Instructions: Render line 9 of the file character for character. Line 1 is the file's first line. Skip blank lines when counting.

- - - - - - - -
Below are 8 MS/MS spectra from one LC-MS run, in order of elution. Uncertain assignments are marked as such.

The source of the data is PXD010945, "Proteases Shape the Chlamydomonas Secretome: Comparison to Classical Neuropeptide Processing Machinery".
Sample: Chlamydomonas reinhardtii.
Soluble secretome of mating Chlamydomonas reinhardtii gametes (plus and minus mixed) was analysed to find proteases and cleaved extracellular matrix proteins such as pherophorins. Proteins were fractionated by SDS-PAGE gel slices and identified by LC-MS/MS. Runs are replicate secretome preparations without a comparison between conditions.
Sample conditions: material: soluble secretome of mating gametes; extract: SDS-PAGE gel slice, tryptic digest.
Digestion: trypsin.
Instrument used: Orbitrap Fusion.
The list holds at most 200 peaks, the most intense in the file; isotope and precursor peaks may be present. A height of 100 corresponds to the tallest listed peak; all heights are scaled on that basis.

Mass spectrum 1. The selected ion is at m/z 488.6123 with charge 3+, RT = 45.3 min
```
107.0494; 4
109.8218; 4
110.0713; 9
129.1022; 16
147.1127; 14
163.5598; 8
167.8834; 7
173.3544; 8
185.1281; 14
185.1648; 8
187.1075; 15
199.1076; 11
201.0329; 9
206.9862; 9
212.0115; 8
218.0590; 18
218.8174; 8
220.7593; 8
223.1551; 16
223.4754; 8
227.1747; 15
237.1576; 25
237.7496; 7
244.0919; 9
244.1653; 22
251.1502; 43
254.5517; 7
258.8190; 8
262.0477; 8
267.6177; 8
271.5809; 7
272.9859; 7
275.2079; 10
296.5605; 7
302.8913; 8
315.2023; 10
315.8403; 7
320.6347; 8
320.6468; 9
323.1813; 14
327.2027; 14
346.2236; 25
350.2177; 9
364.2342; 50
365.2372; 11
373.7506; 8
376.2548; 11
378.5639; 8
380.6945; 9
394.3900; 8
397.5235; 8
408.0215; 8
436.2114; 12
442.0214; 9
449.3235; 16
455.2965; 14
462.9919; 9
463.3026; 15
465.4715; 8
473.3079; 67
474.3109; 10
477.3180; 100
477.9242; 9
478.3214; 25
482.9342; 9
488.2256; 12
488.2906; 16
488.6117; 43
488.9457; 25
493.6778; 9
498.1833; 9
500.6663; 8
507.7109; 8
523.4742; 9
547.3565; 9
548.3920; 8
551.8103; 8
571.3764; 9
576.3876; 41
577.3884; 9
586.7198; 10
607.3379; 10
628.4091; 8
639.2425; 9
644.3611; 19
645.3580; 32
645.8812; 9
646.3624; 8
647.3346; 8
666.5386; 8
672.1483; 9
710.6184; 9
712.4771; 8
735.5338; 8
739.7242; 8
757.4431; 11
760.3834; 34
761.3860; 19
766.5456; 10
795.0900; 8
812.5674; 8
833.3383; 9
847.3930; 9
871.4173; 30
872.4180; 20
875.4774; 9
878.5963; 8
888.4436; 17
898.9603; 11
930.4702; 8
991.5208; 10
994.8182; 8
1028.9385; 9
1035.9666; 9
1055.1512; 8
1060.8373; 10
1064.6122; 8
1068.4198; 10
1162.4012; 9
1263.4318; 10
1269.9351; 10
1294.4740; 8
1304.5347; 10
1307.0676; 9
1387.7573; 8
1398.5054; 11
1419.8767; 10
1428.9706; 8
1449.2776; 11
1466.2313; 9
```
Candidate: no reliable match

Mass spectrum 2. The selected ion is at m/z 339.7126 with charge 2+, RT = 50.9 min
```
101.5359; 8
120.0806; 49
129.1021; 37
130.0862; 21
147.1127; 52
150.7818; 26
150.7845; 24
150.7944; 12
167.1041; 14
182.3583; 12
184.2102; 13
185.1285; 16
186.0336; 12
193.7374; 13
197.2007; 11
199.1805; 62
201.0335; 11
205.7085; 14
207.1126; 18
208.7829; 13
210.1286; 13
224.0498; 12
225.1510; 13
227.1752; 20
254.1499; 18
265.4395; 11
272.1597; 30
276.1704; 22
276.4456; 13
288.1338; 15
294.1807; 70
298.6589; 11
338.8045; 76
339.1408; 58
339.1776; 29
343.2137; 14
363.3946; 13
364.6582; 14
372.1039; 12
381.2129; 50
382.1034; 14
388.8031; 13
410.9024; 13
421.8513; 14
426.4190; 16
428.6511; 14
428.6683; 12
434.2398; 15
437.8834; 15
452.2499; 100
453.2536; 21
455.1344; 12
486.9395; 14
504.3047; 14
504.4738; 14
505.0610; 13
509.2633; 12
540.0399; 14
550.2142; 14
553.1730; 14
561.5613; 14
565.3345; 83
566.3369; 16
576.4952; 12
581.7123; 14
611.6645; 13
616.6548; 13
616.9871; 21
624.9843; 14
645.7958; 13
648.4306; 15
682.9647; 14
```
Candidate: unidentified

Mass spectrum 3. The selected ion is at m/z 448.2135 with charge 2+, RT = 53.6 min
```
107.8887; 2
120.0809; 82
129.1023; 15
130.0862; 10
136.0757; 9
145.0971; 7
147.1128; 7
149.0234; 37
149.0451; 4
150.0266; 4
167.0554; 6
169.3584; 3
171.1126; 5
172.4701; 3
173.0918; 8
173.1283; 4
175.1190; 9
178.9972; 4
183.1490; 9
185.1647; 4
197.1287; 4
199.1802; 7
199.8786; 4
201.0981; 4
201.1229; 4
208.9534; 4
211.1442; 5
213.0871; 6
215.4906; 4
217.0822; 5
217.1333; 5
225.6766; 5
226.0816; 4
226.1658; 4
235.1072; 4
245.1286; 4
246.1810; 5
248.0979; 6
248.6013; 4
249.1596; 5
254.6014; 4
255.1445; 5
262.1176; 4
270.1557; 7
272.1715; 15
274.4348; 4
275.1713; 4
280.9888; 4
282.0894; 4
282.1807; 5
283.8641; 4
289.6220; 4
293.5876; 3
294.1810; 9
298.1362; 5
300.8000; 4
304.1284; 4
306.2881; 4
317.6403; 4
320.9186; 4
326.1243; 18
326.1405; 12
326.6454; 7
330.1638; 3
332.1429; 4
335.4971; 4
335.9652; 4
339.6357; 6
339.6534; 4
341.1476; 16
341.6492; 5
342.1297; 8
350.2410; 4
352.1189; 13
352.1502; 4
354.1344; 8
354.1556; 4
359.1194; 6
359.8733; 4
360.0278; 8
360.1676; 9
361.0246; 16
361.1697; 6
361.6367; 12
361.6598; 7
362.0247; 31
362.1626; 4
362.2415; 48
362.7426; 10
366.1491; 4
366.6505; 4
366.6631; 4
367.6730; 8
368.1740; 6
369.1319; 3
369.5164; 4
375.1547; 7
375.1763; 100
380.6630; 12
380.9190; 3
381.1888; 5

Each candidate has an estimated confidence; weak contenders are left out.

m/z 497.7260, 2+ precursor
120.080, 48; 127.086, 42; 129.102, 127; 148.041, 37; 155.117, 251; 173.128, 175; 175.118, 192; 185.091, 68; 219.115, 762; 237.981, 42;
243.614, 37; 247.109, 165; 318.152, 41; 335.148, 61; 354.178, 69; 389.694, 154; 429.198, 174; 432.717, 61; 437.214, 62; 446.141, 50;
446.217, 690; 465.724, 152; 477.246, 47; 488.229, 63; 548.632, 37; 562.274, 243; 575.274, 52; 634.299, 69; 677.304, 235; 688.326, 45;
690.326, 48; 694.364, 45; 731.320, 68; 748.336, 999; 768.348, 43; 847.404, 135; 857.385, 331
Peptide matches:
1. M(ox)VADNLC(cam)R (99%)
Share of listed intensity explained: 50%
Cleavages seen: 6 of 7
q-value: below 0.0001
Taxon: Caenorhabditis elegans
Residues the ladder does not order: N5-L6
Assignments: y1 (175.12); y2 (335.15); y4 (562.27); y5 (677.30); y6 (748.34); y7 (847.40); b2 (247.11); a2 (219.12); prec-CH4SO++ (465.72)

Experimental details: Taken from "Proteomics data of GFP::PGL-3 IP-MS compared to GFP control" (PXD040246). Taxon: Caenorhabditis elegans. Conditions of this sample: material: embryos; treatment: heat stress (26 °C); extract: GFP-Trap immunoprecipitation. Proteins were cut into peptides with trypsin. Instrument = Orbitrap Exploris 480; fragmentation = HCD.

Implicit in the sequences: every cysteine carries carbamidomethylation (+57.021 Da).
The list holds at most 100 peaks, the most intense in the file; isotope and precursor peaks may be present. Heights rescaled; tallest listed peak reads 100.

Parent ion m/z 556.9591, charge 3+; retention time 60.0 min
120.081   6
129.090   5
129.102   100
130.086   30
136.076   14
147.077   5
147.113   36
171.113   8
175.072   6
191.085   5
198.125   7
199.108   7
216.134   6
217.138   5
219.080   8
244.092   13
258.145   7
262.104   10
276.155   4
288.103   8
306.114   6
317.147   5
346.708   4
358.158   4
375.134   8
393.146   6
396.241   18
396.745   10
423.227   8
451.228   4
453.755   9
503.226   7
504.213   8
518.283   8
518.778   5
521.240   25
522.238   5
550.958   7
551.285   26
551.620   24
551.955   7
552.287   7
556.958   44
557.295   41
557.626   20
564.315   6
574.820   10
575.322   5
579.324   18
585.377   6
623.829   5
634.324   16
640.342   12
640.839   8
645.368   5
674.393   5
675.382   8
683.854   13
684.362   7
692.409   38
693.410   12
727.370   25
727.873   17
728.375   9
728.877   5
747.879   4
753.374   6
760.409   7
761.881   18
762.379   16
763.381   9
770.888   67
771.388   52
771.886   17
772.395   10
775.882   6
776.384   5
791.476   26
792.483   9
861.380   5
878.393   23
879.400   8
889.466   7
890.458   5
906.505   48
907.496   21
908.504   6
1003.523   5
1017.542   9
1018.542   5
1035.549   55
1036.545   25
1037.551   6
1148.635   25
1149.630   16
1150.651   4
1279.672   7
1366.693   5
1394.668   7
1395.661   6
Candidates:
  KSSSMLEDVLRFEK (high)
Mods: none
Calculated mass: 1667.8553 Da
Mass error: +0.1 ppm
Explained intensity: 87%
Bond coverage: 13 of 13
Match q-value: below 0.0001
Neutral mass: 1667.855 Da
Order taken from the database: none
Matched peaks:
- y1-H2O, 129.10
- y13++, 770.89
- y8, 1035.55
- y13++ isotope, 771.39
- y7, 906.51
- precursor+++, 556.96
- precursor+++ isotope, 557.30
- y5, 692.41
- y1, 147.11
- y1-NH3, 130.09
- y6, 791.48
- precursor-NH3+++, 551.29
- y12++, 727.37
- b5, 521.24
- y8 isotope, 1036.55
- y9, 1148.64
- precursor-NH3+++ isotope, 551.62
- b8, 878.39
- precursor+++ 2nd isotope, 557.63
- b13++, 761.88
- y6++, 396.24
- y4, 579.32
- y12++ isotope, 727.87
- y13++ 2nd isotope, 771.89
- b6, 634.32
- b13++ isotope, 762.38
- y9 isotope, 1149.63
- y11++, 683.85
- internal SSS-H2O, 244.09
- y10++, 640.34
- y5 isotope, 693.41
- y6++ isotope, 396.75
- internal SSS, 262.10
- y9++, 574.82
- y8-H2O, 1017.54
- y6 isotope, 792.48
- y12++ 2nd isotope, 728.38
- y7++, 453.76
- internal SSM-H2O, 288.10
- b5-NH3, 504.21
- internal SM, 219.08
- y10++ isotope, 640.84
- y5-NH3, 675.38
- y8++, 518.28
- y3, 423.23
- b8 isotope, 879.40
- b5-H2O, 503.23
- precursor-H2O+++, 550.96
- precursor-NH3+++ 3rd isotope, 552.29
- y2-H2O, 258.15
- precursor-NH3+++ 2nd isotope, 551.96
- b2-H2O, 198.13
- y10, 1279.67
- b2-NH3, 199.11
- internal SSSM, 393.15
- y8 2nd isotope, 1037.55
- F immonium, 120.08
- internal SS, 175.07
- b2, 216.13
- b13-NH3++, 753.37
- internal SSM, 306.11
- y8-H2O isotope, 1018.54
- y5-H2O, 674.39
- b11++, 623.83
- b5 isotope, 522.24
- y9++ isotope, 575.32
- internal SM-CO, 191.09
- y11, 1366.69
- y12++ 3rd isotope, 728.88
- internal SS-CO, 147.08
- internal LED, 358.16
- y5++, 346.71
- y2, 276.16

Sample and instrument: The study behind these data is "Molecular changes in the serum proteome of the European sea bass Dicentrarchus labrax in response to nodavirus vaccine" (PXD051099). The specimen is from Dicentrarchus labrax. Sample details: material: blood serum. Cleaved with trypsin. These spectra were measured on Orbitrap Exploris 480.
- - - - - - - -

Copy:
Mass spectrum 1. The selected ion is at m/z 488.6123 with charge 3+, RT = 45.3 min